Unlike other parts of the country, there isn’t much of a sense of neighborhood in most of Vegas. I’ve only spoken with my nextdoor neighbors about 5 times, and I’ve lived next to them for 10 years. People tend to keep to themselves here.

Party Holidays

If you’re into partying, you’ll never have to travel to experience a party holiday again. New Year’s and St. Patrick’s Day, for example, are many people’s excuse to let loose in Vegas. And if you go to Fremont Street or The Strip, you’ll be surrounded by thousands of others indulging in these celebrations.

Sponsored Links:

Re-defining “late”

One of my pet peeves about Vegas is how late everything seems to happen. Want to see some local bands? The show may start at 10pm, with the headliner going on after midnight. Clubs don’t even start happening until at least 11pm. I wake up at the crack of dawn, and when my friends all want to go out until the wee hours of the morning, I usually have to decline. If you’re a night owl, you may love the Vegas definition of late.

Weather Extremes

Everyone knows it’s hot and dry in Las Vegas. I was surprised that Vegas can get pretty cold in the winter, too. Sure, it’s not as cold as the midwest, but most winters you’ll have cold spells with highs in the 30’s. It snows almost every winter somewhere in the valley.

And then there’s summer. It’s still an odd sight to me to drive around in the summer and see all of the parks empty. I’ve seen kids burn their hands on playground equipment in the summer. Even sitting by a pool isn’t very satisfying when it’s in the 110’s outside and you can feel your skin burning in seconds. Our weather reports in the summer often include the UV index as a guide to just how intense the sun is.

It took me a couple of years to get used to the dryness of the Vegas summers. It seemed like I couldn’t drink enough water, and my skin always seemed dry and flaky. It almost seems reckless to walk around in the summer without a bottle of water in your hands.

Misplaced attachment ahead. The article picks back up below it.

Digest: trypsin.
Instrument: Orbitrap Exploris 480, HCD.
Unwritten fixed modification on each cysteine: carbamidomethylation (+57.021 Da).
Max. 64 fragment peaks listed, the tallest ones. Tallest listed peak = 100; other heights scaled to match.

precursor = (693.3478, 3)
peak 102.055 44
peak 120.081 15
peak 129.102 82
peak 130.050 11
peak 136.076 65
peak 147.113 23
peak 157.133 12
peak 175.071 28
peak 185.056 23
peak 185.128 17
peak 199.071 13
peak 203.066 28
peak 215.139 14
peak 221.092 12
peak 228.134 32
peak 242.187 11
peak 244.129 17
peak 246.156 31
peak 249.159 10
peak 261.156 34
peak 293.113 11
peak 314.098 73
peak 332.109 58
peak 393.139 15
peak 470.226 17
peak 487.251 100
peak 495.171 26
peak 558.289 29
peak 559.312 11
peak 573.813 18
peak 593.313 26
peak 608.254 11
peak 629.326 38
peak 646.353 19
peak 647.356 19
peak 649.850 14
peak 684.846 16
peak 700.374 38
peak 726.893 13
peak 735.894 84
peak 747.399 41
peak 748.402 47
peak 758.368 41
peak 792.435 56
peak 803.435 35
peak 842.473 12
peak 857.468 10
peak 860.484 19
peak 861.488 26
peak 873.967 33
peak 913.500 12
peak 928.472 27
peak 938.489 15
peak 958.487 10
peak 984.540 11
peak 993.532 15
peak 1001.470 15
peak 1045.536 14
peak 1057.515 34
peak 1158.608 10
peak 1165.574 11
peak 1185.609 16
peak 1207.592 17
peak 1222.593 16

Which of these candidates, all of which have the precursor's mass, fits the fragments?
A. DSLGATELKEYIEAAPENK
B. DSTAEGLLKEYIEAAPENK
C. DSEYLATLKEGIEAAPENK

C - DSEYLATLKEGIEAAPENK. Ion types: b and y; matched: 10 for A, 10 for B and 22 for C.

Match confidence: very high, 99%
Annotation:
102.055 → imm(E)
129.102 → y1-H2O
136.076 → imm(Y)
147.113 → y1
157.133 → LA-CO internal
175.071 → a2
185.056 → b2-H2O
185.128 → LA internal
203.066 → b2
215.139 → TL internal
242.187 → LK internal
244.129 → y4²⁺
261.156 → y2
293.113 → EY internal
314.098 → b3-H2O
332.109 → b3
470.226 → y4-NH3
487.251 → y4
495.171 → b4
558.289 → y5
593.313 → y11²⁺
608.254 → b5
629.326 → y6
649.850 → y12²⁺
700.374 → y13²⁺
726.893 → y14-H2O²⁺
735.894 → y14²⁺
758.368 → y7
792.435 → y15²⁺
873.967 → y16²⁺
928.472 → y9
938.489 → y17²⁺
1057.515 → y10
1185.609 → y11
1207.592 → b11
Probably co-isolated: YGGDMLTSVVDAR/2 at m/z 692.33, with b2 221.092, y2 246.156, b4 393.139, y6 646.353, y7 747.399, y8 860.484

Small Town

I’ve often described Vegas as a “small town” because I always end up running into the same people over and over. A lot of locals complain about living here – perhaps because the job market is pretty volatile. It seems chic to say you don’t like living in Vegas, and I have seen my fair share of people who have left the city, complaining that the job market sucks and people here are fake or backstabbers. Unlike a lot of metro areas, Vegas is isolated – a sort of island in the desert. It’s not like California, where all the cities run into each other. If you work in a particular trade or industry, chances are you’ll keep seeing a lot of the same people when you live here.


This city is like no other, and the job market varies wildly. It’s a place where barely-21-year old strippers or valets can make more than seasoned entrepreneurs. Tourism and gambling are the big industries, but not the only ones. There are over a million people in the valley, so you’ll find jobs that every other city has, such as doctors, used car salesmen, grocery clerks, fast food workers, etc.  Construction is hit and miss, depending on if there is a “boom” happening or not.


The Las Vegas Valley is a vast collection of social sets and demographics. It didn’t take me long to realize that certain areas of town are better than others crime-wise. The area surrounding downtown is one of the worst, as is the area just behind the Stratosphere. There are pockets in North Las Vegas and the east side where I would never live, and avoid driving through whenever possible.

I prefer living in Henderson, but much of Summerlin is also quite safe. There are curfews for minors.


Vegas is pretty spread out and public transportation here isn’t a realistic option to most people. If you plan to move here, plan on having a car.

Cost of living

Part of the reason I’ve stayed in Vegas as long as I have is because the cost of living is much better than Southern California, where I lived previously. Housing is affordable (except for the bubble era in 2004-2005), and utilities are not unreasonable. Expect your electric bill to spike during the summer, as you won’t shut your A/C off for about 4 straight months, 24 hours a day.


With all due respect to my Southern California friends, I couldn’t wait to leave So Cal. Sure the weather is nice, but the rest of the experience rendered the weather a moot point for me. I still like living in Vegas, even after 20+ years. It’s a pretty nice mix of big city and small town wrapped in one.

If you’re considering a move to Las Vegas, and I didn’t answer any of your questions above, feel free to drop me a comment and I’ll do my best to answer it. And if you’ve lived in Hawaii AND Las Vegas, please comment and tell ME what to expect when I eventually end up living in Oahu!